McDealer of Horses

Name: Gene Rucker, 56.
Hometown: Usk,
Job description: Licensed
and federally bonded
horse dealer.
Family: Married to wife
Linda, 20 years.
Previous occupation: Top-20
country-Western singer.
Business motto: "The only
thing that really amounts to
anything in this life is your
word. If your word’s no
good, you’re no good."
Biggest sales pet peeve:
"People who treat horses
like four-wheelers."


Fast-food franchises and their merchandising machinery have
nothing on Gene Rucker, the most innovative horse seller we’ve met.

IF THE GOLDEN ARCHES EVER COME TO A LITTLE Hole-in-the-wall hamlet called Usk, Washington (population 140), you can be sure they won’t be hanging over a burger joint. Most likely those arches will be glowing over the granddaddy of the fast-food industry’s equine equivalent: The buy-a-horse store owned and operated by Gene Rucker, whose every ad proclaims him a “licensed and federally bonded horse dealer.”
   With as much marketing chutzpah as a Madison Avenue PR agency, Rucker pushes all the right buttons for the thousands who’ve made their pilgrimage down miles of interstate highways to meet him, shop his regular inventory of 30 or so horses, and, quite literally, see if the man’s walk lines up with his talk.
   Like shepherds following the star to Bethlehem, buyers are lured by Rucker’s never-ending, nickel-type advertising


that spans a five-state region and is further turbo charged, worldwide, by the Internet. He’ll spend close to $10,000 a year letting the public know he takes Mastercard and Visa. He fully guarantees every horse sold–even allows the buyer to take the horse home for a 7-day tryout. "Take ’em home, ride ’em, bring ’em back for a full refund in 7 days." That’s Rucker’s slogan, and it might as well be his jingle, set to the tuneYou Deserve a Break Today.
   If some of his promotional phrases sound like lyrics from a good ol’ country-Western tune, Rucker can’t help it. Before turning to the horse business, he spent the majority of his life on the road, performing in Nashville and touring with the likes of Merle Haggard and Ricky Skaggs. He’s recorded four albums reaching as high as Number 12 on the country charts. "I spent the first half of my life signin’ autographs," Rucker

B y   R o n n a   S n y d e r

Gene Rucker’s
unique style of
selling horses like
fast food often
means wheeling and
dealing with two
clients at once.


reminisces. "So I’m not about to spend the last half hidin’ from folks ’cause I sold them a bad horse."
   Dozens of pictures and thank-you notes taped to the trader’s wall testify to his fondness for those same folks–and their apparent fondness for him. He points out each customer by name, and like a proud father who gave his kid the perfect present, he describes the horse he found for each purchase pilgrim.  Actress Patty Duke and her husband are two of Rucker’s "favorite customers." Says Rucker of the famous family, "They told me ‘you think we’re celebrities, but when it comes to horses, you’re the celebrity!’"
   This is a man who tries his darndest to make horse buying as easy and pleasant as ordering a Big Mac. Besides the guarantee and offer of bank-card usage, Rucker serves up used saddles and bridles, and propane heaters to ward off the cold while customers watch horses being ridden. His smiling wife, Linda, provides cups of steaming coffee, and Rucker even hands out premiums–free cassettes of his earlier hits. He’ll bring your purchase to you, too, with a cheerful, "SureI’ll deliver him to ya!"
   Rucker puts 35,000 miles a year on his Ford Powerstroke, finding the right horses for his program. "If it weren’t for divorces, I’d sure be low on horses," he sings. With mostly grade Quarter- and Paint-type crosses, his average horse sells in figures comparable to the plain burger at McDonalds: $1,200 to $1,600. If buyers choose to "super-size" their order with a registered Quarter Horse or Paint, the prices rise accordingly.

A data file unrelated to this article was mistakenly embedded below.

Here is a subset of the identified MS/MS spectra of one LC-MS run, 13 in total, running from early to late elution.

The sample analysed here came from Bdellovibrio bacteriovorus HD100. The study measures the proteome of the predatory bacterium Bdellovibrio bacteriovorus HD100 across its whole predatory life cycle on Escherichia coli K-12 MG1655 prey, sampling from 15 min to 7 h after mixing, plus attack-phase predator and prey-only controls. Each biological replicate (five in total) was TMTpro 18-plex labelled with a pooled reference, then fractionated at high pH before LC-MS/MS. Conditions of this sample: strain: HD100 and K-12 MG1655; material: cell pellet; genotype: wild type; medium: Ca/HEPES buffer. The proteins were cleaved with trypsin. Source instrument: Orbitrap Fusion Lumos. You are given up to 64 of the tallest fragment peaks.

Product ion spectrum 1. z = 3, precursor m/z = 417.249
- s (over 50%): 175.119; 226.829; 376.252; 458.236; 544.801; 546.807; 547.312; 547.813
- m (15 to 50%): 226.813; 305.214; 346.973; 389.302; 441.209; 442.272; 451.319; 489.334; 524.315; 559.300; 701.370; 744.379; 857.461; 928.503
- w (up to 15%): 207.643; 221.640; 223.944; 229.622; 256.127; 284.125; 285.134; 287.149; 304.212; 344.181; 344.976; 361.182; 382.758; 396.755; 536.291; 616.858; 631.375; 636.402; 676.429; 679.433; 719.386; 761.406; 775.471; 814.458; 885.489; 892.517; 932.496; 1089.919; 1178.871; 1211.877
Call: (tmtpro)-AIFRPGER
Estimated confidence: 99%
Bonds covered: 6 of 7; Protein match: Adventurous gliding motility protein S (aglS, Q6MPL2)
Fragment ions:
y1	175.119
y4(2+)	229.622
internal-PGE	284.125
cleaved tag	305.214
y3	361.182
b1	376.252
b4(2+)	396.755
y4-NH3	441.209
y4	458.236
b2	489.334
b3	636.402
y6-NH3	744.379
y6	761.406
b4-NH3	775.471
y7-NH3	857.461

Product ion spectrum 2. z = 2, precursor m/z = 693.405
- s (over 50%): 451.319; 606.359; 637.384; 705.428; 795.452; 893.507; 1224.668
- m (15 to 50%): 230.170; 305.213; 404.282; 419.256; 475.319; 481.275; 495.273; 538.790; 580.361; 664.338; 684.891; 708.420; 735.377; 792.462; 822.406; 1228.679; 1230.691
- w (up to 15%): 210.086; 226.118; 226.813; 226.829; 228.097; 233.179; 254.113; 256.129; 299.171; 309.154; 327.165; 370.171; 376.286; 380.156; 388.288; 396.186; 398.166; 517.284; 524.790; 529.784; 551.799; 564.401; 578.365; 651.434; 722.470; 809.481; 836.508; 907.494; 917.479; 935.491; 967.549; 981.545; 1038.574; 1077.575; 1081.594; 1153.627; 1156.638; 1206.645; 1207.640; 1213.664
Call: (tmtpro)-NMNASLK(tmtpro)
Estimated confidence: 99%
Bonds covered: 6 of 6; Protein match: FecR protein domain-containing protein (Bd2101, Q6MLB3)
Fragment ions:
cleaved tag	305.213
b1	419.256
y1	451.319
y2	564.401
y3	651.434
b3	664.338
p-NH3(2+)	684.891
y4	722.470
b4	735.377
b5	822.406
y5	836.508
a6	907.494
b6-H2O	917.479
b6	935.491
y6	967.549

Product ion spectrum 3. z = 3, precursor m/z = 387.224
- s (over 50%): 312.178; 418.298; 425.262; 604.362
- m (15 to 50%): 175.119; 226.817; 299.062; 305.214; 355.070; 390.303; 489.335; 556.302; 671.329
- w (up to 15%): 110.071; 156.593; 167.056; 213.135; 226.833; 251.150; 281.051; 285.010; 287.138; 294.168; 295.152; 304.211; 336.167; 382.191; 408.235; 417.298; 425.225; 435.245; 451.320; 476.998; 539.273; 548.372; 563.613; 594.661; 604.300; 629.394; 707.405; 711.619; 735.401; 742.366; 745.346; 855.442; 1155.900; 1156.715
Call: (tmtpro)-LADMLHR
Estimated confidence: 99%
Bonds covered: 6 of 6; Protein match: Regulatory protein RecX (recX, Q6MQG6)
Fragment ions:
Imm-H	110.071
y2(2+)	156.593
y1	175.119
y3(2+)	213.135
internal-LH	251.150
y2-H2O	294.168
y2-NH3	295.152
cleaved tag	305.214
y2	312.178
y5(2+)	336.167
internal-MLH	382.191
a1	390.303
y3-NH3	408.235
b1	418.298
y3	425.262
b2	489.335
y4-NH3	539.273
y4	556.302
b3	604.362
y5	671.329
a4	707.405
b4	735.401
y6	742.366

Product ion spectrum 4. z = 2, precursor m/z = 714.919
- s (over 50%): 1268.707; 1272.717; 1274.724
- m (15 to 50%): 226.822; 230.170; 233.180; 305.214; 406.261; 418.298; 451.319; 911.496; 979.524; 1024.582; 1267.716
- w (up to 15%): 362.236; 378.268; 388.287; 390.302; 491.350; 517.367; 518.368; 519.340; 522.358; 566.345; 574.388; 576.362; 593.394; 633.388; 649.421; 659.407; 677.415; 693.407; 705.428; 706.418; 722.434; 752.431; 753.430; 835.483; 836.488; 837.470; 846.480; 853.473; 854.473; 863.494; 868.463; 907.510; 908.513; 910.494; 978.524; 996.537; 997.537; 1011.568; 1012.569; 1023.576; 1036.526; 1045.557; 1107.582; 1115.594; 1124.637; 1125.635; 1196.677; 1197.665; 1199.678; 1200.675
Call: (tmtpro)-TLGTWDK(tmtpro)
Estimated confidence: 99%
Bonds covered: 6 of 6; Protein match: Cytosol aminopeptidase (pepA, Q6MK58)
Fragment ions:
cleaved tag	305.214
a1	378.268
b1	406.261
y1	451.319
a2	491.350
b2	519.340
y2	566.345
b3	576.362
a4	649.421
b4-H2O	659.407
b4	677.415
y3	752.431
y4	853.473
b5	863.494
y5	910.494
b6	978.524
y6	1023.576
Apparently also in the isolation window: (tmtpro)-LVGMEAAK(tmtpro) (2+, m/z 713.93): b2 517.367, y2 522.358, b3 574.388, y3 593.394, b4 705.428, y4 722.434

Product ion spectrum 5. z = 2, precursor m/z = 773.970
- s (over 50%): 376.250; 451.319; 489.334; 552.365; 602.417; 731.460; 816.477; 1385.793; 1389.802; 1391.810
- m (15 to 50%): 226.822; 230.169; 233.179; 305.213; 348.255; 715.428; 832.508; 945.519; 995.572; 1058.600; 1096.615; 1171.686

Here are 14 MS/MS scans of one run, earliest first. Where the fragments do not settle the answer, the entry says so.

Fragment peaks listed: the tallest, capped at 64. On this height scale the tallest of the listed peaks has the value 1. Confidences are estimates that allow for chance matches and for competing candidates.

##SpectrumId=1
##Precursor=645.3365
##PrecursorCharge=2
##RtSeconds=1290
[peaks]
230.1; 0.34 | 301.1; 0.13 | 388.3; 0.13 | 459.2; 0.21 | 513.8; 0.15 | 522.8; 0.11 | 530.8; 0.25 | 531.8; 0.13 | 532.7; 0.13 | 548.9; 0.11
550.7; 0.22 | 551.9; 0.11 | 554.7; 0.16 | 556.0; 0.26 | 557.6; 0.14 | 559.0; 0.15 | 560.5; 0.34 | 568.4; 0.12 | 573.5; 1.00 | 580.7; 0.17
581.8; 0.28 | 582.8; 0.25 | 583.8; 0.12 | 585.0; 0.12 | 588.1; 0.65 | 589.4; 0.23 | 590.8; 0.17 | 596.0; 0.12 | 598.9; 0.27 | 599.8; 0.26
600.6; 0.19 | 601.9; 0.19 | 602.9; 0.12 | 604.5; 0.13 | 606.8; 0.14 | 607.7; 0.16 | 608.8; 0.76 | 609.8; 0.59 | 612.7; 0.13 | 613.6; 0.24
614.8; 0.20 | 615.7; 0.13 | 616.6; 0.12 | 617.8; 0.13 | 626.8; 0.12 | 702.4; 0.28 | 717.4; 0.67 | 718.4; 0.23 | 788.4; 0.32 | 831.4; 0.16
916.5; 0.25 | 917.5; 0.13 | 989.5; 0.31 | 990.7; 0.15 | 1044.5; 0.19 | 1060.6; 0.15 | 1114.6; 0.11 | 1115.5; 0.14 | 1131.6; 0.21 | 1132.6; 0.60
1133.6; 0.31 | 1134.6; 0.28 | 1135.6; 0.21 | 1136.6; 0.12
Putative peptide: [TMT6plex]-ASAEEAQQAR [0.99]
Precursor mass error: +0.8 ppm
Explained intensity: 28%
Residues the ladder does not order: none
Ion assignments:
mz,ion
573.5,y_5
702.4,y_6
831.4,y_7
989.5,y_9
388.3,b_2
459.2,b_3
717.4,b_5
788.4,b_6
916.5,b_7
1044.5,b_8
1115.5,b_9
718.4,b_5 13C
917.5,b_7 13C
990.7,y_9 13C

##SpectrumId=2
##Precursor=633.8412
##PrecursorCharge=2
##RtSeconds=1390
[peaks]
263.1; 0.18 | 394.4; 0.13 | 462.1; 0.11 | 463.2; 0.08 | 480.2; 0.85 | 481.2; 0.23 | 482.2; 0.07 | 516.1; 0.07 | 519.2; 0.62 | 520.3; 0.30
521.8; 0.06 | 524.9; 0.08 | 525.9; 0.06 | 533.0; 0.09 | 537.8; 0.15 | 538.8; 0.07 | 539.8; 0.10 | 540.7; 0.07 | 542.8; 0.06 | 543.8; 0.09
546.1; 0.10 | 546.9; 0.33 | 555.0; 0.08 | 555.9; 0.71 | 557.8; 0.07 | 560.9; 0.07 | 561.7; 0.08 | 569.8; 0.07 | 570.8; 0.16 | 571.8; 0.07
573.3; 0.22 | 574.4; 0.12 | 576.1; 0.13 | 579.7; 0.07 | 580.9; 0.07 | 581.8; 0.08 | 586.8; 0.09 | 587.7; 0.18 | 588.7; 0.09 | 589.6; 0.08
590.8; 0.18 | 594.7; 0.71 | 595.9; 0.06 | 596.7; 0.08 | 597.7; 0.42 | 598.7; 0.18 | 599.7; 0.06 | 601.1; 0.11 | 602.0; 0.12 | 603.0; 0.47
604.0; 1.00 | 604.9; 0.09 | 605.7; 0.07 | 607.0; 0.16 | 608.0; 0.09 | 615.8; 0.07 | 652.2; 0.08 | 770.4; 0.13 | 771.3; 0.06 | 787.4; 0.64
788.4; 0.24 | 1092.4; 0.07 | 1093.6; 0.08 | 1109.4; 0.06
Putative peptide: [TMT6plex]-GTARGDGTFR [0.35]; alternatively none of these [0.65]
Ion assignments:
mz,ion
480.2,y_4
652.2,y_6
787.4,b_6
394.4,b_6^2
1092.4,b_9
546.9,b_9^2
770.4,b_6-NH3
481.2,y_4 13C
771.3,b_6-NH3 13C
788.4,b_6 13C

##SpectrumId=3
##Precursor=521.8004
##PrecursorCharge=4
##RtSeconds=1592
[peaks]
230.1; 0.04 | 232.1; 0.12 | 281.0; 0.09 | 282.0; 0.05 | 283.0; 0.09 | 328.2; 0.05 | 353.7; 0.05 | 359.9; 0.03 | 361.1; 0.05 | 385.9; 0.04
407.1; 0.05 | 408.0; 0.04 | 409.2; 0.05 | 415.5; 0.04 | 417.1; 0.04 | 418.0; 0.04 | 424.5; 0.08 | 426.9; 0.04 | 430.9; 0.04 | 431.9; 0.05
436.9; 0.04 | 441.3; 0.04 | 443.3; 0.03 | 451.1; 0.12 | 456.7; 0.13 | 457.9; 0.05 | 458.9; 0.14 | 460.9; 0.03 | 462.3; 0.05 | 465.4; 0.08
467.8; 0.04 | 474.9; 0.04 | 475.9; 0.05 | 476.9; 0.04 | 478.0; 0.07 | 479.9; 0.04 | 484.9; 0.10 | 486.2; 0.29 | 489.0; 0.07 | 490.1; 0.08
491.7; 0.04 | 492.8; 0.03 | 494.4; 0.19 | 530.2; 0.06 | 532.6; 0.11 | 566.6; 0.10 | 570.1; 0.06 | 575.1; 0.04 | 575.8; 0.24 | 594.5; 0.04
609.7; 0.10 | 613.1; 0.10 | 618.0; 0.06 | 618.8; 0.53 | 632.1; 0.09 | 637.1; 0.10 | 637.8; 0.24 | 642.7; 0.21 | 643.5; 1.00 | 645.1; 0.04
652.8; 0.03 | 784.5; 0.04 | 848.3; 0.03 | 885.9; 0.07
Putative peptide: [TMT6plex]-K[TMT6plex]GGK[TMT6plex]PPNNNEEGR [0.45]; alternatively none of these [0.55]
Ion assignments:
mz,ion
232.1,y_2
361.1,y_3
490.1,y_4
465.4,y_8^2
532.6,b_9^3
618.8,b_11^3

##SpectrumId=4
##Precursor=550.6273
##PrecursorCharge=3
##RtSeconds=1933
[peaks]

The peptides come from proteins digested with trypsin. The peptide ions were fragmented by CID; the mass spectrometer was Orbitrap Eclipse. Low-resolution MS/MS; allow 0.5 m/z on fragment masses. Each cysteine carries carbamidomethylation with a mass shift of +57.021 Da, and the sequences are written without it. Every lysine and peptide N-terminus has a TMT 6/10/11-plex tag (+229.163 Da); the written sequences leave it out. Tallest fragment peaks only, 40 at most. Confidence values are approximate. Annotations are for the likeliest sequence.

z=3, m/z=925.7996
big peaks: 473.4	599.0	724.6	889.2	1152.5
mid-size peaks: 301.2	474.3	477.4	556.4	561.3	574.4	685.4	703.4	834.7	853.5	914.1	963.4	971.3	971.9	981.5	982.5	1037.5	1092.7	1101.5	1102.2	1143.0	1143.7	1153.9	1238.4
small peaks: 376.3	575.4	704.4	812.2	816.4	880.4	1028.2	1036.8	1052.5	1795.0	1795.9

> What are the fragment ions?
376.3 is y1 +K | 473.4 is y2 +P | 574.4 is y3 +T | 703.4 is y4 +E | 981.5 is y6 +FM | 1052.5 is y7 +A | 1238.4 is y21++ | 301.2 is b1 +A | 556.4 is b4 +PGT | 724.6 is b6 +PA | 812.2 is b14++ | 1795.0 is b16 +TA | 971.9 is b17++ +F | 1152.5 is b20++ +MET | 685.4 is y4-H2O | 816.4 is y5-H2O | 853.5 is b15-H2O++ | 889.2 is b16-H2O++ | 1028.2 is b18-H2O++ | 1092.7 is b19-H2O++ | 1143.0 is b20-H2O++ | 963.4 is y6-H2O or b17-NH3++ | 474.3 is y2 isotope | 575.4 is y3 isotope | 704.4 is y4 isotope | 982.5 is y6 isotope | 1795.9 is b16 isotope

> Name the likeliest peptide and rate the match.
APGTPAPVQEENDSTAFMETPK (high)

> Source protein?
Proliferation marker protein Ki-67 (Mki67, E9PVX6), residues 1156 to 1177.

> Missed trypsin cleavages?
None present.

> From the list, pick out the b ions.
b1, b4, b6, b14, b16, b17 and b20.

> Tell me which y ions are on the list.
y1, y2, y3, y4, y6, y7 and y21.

While reluctant to give the annual number of horses sold, Rucker does confess he takes back approximately


5 percent of his horses on warranty. And he admits it’s not common to move more than a couple of horses a day. He’s not about to put up a sign that says "100 billion sold." "Wouldn’t nobody believe that anyways," he smiles.
   No matter how thoroughly Rucker might believe he’s found a dependable family horse, he puts all new purchases through the same debugging drill. His goal is to ensure uniformity of product, whether a horse comes from the bayous or the badlands. He employs a full-time trainer assigned to find each horse’s hot buttons and disconnect them.
   Example: Every horse meets up with the tarp. The spooky plastic thing is dragged all over the horse and between his legs, then laid on the ground for him to learn to walk over. "That way," Rucker explains, "the horse isn’t gonna leave the country if a rider’s slicker falls off or blows in the wind." And don’t kid yourself–the Ruckerized tarp-proof horse makes a pretty impressive sales demonstration. Rucker’s offerings also get arena schooling and trail work. But they don’t head out on just any trail. His Usk location provides an obstacle course of railroad tracks, chip trucks, and logging mills. Horses that make it that far from his place must cross creeks, even swim out into the Pend O’Reille River just 100 yards from Rucker’s home of 29 years.
   Once a horse gets a passing grade on these tests, Rucker adds the "special sauce"–a bath, a clip job, and his own brand of "aw shucks" honesty. Then the horse goes on the menu–to provide yet another customer with a satisfying experience, and change back from his horse-buying dollar.

To browse our list of Gentle Family Horses that are For Sale - Click Here

Article posted with permission from the January 1998 issue of Horse & Rider®
Copyright 2002, PRIMEDIA Inc. All rights reserved.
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